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J Virol. 2006 Sep;80(18):9288-99.

Cross-interaction between JC virus agnoprotein and human immunodeficiency virus type 1 (HIV-1) Tat modulates transcription of the HIV-1 long terminal repeat in glial cells.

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Department of Neuroscience, Center for Neurovirology, Temple University School of Medicine, 1900 North 12th Street, Philadelphia, PA 19122, USA.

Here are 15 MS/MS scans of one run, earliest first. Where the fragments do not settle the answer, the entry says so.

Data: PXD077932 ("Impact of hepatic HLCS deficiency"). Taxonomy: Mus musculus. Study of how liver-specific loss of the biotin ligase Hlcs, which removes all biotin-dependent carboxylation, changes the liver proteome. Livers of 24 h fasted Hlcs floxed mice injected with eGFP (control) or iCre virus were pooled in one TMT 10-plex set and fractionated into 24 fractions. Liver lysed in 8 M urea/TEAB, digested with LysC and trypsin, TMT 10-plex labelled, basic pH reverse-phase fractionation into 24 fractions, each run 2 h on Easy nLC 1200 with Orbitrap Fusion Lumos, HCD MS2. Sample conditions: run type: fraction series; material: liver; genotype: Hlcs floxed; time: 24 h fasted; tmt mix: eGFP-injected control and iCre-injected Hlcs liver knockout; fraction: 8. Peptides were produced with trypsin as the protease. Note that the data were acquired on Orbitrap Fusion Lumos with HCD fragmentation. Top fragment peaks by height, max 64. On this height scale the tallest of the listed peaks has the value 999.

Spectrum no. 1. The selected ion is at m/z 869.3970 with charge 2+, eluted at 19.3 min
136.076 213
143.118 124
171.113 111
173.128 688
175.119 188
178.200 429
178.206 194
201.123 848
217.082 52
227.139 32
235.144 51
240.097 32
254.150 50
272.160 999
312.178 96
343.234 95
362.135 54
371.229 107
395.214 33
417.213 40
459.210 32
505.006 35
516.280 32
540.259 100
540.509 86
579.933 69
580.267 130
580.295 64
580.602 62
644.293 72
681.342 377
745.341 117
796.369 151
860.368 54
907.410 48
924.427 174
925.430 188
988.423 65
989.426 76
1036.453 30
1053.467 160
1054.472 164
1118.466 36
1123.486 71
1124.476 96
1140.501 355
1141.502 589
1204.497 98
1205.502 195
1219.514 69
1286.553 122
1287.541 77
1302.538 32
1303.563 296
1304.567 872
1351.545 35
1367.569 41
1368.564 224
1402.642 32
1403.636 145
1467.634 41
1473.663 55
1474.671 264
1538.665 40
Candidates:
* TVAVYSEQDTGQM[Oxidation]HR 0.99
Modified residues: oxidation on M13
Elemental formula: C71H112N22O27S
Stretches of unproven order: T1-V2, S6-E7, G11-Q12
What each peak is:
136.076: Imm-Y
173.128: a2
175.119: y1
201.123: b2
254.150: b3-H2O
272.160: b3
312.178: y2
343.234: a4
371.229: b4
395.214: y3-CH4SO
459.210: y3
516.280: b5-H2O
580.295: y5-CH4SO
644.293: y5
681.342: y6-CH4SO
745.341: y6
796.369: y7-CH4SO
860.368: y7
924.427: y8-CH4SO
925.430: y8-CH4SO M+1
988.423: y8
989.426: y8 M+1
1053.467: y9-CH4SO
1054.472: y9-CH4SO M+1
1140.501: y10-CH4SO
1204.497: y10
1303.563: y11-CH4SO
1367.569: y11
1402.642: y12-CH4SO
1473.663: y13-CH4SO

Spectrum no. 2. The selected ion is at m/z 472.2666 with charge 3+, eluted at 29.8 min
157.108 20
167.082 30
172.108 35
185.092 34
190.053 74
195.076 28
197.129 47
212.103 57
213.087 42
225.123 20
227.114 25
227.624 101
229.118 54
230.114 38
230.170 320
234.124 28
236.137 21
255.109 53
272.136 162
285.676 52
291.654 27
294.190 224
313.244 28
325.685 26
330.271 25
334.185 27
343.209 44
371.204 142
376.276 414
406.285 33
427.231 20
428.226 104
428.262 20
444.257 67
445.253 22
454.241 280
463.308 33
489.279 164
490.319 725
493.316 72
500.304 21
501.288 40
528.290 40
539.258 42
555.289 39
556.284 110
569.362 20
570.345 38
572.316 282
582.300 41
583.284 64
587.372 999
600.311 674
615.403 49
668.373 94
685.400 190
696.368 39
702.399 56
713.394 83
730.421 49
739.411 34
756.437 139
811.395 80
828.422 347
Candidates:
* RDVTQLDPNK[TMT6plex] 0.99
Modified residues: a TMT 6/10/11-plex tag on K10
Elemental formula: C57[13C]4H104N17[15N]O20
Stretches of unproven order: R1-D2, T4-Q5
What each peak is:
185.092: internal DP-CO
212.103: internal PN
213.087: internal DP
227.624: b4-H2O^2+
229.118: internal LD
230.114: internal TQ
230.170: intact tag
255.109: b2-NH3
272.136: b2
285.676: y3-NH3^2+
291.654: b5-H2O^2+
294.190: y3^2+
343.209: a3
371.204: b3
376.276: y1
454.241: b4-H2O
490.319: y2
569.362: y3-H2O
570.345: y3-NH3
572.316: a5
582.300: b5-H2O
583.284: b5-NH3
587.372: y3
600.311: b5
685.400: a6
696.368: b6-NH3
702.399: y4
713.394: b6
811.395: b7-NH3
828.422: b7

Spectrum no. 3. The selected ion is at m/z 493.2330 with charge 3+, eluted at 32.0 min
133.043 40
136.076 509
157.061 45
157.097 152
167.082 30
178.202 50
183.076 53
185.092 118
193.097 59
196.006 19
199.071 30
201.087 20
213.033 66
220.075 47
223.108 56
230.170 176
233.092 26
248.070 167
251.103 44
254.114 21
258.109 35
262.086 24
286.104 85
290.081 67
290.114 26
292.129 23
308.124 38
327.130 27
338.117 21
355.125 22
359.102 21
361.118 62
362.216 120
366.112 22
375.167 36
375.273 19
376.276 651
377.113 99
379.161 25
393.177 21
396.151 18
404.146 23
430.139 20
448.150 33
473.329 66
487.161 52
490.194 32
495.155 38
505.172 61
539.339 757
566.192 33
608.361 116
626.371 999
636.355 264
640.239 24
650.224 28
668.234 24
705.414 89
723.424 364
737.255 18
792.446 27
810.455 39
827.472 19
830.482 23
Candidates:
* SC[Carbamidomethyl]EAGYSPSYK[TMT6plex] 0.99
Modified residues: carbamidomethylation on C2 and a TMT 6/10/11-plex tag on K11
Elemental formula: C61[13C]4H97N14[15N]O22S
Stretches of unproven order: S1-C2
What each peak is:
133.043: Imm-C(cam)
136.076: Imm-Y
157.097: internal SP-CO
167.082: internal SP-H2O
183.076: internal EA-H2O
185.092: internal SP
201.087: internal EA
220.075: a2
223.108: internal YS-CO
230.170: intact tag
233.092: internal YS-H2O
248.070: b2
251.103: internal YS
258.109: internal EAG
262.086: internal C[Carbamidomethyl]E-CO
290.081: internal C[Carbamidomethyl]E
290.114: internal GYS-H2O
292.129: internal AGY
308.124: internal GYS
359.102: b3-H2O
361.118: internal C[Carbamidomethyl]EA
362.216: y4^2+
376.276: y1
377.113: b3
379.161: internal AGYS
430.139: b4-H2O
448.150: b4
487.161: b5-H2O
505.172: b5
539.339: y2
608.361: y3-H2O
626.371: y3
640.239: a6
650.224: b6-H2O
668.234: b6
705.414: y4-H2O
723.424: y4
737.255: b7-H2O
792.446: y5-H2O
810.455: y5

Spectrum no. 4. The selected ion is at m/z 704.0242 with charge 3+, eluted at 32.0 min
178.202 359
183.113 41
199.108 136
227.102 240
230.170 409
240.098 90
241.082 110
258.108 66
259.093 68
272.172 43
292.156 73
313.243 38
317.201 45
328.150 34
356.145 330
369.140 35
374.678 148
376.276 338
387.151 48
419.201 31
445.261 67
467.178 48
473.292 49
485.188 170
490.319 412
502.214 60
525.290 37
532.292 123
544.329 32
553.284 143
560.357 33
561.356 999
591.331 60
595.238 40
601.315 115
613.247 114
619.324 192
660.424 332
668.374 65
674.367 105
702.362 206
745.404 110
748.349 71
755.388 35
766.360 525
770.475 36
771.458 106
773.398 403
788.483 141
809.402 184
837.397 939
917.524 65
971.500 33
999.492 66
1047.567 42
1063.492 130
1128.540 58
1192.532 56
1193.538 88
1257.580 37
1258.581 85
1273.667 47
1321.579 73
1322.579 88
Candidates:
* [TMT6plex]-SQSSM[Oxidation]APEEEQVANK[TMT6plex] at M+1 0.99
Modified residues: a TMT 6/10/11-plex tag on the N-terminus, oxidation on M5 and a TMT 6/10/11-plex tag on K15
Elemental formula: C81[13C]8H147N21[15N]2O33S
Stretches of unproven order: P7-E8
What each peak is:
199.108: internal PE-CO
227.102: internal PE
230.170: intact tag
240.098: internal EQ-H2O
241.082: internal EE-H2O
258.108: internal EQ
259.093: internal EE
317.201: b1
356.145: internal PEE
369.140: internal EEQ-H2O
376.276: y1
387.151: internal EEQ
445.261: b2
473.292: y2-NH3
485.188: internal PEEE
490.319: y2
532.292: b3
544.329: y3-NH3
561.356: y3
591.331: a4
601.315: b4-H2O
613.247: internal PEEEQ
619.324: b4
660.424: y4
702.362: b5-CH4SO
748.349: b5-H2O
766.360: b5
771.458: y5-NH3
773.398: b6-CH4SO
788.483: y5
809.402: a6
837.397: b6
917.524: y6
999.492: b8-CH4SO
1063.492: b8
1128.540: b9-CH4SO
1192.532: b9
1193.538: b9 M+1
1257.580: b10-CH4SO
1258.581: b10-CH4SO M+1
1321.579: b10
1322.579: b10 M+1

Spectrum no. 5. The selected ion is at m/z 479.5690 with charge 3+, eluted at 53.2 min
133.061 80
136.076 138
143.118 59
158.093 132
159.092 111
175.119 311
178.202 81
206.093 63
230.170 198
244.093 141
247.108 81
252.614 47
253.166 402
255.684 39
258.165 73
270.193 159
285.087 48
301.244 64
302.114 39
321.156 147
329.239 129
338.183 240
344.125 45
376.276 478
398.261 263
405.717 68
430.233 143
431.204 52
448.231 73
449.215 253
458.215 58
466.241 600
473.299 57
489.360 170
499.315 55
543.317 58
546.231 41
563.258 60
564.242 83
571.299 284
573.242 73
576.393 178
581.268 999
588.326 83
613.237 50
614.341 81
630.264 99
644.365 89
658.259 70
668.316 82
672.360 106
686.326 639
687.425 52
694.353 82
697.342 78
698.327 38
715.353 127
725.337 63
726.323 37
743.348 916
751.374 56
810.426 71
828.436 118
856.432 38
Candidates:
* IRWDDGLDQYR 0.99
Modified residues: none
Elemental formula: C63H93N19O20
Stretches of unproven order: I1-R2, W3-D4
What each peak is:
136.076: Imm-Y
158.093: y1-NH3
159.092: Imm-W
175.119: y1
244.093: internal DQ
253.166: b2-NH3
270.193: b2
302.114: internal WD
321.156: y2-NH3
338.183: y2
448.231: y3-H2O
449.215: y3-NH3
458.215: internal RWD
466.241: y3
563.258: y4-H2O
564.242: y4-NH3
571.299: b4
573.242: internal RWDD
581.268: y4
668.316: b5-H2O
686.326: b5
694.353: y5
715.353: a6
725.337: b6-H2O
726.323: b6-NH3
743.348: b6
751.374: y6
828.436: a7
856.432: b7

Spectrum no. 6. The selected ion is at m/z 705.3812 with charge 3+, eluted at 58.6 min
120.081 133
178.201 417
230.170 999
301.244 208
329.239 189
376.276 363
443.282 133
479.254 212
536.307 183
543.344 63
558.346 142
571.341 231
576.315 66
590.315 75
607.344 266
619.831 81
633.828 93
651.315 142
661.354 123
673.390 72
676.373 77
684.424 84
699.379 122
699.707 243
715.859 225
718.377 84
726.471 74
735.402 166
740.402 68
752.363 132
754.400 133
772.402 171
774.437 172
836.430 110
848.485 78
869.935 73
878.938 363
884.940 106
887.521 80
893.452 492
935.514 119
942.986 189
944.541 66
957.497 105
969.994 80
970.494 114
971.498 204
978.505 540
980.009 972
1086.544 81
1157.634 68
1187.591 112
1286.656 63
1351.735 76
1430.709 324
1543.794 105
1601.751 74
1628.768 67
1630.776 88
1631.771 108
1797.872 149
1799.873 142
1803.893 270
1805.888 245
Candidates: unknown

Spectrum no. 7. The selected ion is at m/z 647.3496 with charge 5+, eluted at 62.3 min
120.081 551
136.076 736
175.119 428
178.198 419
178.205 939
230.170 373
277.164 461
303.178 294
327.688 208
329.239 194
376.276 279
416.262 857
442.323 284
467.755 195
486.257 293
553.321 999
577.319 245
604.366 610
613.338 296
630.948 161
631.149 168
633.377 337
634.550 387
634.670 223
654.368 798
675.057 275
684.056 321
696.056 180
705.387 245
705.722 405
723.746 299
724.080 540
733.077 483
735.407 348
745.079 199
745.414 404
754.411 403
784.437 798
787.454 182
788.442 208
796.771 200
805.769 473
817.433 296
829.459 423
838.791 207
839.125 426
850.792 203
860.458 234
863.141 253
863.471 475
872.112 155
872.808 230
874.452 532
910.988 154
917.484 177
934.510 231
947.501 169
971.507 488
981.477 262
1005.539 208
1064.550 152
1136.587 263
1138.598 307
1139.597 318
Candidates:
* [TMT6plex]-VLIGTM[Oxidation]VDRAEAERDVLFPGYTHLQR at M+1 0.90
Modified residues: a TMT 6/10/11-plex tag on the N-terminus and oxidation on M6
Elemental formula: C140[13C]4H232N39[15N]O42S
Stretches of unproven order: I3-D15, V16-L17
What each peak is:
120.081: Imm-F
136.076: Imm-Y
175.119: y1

The human polyomavirus JC virus (JCV) is the causative agent of the fatal demyelinating disease progressive multifocal leukoencephalopathy (PML), which is commonly seen in AIDS patients. The bicistronic viral RNA, which is transcribed at the late phase of infection, is responsible for expressing the viral capsid proteins and a small regulatory protein, agnoprotein. Immunohistochemical analysis of brain tissue from subjects with AIDS/PML revealed colocalization of the human immunodeficiency virus type 1 (HIV-1) transactivator, Tat, and JCV agnoprotein in nucleus and cytoplasm of "bizarre" astrocytes. In accord with this observation, we detected the copresence of agnoprotein and Tat in human astrocytes upon infection with JCV and HIV-1 or in astrocytic cells expressing these proteins after transfection. Interestingly, results from infection of human astrocytes with HIV-1 and JCV showed a decrease in the level of HIV-1 replication in cells that are coinfected with JCV. Conversely, a slight increase in the level of JCV replication was observed in the presence of HIV-1. The copresence of JCV and HIV-1 in astrocytes prompted us to investigate the possible cross-interaction of agnoprotein with Tat and its impact on HIV-1 gene transcription. Our results demonstrate that agnoprotein through its N-terminal domain associates with Tat and the interaction causes the suppression of Tat-mediated enhancement of HIV-1 promoter activity in these cells. Results from RNA and protein binding assays showed that agnoprotein can inhibit the association of Tat with its target RNA sequence, TAR, and with cyclin T1. Furthermore, agnoprotein is able to interfere with cross-interaction of Tat with the p65 subunit of NF-kappaB and Sp1, whose functions are critical for Tat activation of the long terminal repeat. These observations unravel a new pathway for the molecular interaction of these two viruses in biologically relevant cells in the brains of AIDS/PML patients.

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